Why Colin Powell's Emotional Obama Endorsement Is Going Viral Again

He paid tribute to another fallen Muslim soldier, Kareem Rashad Sultan Khan.

Two weeks before the 2008 election, Gen. Colin Powell, then one of the nation’s most prominent and highly-regarded Republicans, announced that he would be supporting the Democratic candidate for president, Barack Obama.

Eight years later, video of Powell’s dramatic endorsement is again being shared widely.

This time, the focus isn’t on Powell’s remarks about Obama but his tribute to Cpl. Kareem Rashad Sultan Khan, a Muslim U.S. Army soldier who died in combat in Iraq.

During the 2008 interview, Powell said he was troubled by the willingness of Republicans to criticize Obama by questioning whether he was actually a Muslim.

“The correct answer is, he is not a Muslim, he’s a Christian. He’s always been a Christian,” Powell said. “But the really right answer is: What if he is? Is there something wrong with being a Muslim in this country? The answer’s no. That’s not America. Is there something wrong with some seven-year-old Muslim American kid believing that he or she could be president?”

Powell felt strongly about this point, he said, after seeing a photograph of Khan’s mother grieving over his headstone at Arlington Cemetery.

Watch his full remarks below:

I feel strongly about this particular point because of a picture I saw in a magazine. It was a photo essay about troops who are serving in Iraq and Afghanistan. And one picture at the tail end of this photo essay was of a mother in Arlington Cemetery, and she had her head on the headstone of her son’s grave. And as the picture focused in, you could see the writing on the headstone. And it gave his awards ― Purple Heart, Bronze Star ― showed that he died in Iraq, gave his date of birth, date of death. He was 20 years old. And then, at the very top of the headstone, it didn’t have a Christian cross, it didn’t have the Star of David, it had the crescent and the star of the Islamic faith. His name was Kareem Rashad Sultan Khan, and he was an American. He was born in New Jersey. He was 14 years old at the time of 9/11, and he waited until he can go serve his country, and he gave his life.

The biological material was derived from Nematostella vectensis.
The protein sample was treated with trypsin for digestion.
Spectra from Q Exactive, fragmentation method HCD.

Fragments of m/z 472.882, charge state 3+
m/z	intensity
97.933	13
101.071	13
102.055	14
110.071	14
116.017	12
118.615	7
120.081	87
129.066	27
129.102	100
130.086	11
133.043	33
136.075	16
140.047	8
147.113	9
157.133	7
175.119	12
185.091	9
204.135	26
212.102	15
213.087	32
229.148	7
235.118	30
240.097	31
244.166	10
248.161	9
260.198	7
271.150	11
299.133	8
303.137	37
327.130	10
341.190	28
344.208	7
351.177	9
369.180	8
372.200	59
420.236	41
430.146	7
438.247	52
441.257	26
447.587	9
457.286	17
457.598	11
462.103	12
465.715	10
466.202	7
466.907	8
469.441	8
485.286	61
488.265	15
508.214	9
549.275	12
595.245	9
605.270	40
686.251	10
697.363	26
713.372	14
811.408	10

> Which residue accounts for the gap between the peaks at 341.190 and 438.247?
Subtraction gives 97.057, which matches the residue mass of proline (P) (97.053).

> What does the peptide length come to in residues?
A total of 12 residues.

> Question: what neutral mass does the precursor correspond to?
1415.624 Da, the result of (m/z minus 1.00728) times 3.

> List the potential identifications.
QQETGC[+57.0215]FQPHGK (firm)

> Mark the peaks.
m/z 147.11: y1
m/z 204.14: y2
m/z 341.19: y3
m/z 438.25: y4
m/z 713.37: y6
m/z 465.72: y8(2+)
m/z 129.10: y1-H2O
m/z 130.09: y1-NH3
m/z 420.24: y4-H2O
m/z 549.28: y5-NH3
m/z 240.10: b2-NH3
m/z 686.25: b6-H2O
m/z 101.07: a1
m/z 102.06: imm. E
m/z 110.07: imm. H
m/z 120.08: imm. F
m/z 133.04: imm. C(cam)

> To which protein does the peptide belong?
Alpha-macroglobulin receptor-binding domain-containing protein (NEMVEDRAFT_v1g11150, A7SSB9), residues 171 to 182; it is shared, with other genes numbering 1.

Powell’s recognition of the patriotic sacrifices of Muslim Americans, and his warnings of an increasingly intolerant Republican Party, have again struck a chord in the wake of Khizr Khan’s speech at last week’s Democratic National Convention.

Khan, the father of fallen Muslim U.S. Army Capt. Humayun Khan, excoriated Republican presidential nominee Donald Trump over his call for a temporary ban on Muslims entering the United States.

“If it was up to Donald Trump, [Humayun] never would have been in America,” Khizr Khan said. “Donald Trump consistently smears the character of Muslims.”

Trump’s decision to repeatedly malign Khan and his wife after their convention appearance has received bipartisan condemnation. But most prominent elected Republican leaders continue to endorse Trump despite the anti-Muslim sentiment that is central to his presidential campaign.

Platon, the photographer who captured Cpl. Khan’s mother at Arlington Cemetery eight years ago, just released a new collection of images of soldiers and their families. He called it “devastating” that Colin Powell’s remarks remain relevant today.

“We have stopped focusing on the things that unite us, on the things we have in common, and we have allowed ourselves to become frightened and to focus on the things that make us different,” Platon told The Huffington Post. “That’s very dangerous to America, because we are so different as people and yet we are so united as a community, and we must start focusing on the things that unite us.”

In the video below, Platon recalls the experience of photographing Elsheba Khan in 2008:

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